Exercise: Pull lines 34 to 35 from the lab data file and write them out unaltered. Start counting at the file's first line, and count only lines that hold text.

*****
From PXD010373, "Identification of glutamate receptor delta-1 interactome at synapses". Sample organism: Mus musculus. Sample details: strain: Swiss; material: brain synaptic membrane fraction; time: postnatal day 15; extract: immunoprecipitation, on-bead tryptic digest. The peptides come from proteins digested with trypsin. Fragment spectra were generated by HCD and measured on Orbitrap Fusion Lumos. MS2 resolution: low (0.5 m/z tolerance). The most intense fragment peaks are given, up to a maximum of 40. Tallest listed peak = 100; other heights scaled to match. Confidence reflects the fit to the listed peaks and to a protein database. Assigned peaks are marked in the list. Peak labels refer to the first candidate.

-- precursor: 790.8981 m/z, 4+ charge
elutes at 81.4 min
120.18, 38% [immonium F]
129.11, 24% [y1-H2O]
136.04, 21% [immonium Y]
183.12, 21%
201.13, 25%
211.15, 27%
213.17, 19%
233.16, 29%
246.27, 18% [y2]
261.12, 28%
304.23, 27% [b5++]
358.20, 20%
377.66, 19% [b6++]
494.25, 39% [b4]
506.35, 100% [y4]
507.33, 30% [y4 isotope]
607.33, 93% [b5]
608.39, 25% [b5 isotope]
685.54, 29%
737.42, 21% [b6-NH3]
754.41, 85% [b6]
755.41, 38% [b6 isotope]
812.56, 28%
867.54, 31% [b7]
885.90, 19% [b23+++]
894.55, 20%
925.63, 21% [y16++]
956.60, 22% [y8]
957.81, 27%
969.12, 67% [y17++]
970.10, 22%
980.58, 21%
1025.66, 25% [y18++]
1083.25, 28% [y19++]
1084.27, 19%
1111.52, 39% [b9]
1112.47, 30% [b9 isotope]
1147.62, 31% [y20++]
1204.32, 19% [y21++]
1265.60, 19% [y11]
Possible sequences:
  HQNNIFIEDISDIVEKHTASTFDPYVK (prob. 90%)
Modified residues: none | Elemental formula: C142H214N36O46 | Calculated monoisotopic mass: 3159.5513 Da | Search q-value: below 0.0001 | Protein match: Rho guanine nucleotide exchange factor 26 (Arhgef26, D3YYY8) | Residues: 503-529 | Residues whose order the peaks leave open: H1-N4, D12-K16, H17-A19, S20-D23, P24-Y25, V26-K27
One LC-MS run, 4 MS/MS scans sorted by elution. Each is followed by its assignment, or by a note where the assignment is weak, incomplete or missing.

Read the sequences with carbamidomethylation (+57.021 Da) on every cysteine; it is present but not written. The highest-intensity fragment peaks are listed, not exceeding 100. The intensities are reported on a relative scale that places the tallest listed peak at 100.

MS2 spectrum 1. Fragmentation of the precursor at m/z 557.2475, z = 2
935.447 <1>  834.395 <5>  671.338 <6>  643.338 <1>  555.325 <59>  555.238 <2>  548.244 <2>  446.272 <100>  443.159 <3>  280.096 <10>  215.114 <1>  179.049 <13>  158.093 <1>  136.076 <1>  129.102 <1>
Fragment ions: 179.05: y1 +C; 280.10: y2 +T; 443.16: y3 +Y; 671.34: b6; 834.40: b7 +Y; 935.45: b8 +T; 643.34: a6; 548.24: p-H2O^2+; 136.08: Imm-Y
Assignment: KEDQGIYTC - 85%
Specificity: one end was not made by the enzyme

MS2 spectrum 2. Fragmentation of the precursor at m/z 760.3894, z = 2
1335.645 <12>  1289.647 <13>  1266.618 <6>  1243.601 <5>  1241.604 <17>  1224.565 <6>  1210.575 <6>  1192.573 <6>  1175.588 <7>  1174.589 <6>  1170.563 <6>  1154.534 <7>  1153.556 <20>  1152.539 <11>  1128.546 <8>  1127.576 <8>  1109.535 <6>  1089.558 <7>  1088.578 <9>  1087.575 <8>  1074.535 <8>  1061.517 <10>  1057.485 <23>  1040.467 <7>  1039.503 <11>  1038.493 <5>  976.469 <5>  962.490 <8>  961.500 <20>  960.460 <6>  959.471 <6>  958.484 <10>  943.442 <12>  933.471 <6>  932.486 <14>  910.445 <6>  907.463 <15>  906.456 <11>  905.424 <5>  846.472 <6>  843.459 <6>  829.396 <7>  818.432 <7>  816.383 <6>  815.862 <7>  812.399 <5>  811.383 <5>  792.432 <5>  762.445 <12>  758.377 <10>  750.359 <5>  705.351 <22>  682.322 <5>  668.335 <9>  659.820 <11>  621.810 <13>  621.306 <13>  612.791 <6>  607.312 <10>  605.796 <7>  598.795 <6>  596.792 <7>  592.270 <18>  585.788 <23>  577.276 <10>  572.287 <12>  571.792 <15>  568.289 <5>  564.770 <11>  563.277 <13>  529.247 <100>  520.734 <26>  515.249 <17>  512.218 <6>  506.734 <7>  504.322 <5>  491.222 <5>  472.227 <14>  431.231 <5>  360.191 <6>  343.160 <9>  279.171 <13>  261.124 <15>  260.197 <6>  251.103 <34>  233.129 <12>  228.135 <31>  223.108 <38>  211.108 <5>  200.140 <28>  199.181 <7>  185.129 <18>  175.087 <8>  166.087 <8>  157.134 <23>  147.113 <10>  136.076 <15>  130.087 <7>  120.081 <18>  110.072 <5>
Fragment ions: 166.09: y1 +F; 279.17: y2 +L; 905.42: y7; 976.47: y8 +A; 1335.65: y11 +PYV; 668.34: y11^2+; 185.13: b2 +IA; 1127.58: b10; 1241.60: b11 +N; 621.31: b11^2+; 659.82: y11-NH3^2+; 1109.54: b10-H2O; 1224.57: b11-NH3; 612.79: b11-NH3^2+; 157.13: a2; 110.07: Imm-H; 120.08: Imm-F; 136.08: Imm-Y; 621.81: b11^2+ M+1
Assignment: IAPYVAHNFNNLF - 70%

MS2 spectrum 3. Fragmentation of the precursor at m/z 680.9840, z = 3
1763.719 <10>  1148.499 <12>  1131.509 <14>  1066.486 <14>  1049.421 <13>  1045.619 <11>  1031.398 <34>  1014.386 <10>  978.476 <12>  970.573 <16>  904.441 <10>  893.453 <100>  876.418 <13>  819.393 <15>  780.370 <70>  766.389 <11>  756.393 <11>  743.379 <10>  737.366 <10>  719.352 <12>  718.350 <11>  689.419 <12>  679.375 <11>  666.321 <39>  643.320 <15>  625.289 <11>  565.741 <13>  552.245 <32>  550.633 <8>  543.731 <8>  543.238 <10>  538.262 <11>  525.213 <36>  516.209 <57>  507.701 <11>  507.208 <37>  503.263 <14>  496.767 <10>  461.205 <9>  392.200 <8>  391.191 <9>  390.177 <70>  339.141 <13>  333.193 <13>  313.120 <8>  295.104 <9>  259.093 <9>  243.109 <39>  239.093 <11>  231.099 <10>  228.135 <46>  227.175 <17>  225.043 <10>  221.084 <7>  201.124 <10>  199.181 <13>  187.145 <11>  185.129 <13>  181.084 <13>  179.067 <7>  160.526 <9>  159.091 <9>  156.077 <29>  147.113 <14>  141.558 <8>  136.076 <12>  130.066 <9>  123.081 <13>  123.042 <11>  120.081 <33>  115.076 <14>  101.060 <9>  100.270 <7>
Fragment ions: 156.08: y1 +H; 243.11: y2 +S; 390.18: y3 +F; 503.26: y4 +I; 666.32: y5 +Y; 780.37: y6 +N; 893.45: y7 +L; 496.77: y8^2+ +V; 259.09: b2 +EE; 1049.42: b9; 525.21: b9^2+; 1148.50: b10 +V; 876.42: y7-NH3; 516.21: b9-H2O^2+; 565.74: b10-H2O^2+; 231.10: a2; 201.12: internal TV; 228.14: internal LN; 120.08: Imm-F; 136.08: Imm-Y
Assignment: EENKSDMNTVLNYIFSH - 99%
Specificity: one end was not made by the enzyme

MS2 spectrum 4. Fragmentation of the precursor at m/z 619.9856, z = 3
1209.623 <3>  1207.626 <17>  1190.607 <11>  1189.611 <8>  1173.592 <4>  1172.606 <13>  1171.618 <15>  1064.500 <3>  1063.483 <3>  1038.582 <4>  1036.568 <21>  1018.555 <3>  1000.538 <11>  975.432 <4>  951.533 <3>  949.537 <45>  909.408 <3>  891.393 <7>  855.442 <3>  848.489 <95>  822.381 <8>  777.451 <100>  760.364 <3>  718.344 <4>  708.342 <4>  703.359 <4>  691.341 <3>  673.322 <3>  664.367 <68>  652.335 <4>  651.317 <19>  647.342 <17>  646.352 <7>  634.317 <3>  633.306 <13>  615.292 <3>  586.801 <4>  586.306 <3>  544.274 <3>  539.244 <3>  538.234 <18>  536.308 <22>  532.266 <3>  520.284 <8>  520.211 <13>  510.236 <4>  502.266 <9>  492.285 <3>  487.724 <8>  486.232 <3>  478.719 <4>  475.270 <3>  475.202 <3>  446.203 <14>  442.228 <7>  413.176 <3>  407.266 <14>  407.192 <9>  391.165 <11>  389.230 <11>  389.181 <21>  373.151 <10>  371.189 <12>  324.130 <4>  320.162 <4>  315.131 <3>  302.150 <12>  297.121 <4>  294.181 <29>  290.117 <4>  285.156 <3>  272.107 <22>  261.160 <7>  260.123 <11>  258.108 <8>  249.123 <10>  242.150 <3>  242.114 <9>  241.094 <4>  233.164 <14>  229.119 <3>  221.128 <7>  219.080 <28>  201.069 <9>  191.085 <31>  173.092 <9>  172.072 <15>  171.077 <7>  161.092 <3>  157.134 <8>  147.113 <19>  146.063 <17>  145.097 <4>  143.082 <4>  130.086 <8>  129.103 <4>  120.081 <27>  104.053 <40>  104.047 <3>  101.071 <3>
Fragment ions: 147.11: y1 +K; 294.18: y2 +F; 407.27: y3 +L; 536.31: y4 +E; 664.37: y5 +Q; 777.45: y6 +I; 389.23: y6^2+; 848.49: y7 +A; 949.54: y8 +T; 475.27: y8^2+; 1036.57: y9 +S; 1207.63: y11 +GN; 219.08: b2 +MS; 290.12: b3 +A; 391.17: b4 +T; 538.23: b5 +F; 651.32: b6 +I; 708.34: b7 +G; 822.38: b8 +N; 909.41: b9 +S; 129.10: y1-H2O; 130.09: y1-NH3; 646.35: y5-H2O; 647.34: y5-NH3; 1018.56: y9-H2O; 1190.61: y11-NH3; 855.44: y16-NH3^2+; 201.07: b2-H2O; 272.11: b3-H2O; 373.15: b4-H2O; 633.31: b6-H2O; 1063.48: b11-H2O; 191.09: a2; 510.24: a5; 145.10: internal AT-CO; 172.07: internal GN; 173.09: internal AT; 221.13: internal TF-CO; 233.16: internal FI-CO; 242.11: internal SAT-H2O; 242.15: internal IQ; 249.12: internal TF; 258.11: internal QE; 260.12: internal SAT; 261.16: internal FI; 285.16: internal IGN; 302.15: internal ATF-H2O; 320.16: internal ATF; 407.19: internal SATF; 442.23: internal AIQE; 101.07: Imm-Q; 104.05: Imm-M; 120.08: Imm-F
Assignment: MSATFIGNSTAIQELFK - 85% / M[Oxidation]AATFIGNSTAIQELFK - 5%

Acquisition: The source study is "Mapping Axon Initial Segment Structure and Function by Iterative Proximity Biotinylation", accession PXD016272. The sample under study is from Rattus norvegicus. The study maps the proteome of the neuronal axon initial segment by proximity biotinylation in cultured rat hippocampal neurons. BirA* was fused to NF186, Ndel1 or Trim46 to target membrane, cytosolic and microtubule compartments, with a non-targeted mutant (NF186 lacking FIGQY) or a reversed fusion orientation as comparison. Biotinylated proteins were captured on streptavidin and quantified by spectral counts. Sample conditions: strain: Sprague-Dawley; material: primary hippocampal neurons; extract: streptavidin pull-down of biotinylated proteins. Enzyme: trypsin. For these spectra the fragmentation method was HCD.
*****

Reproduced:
970.10, 22%
980.58, 21%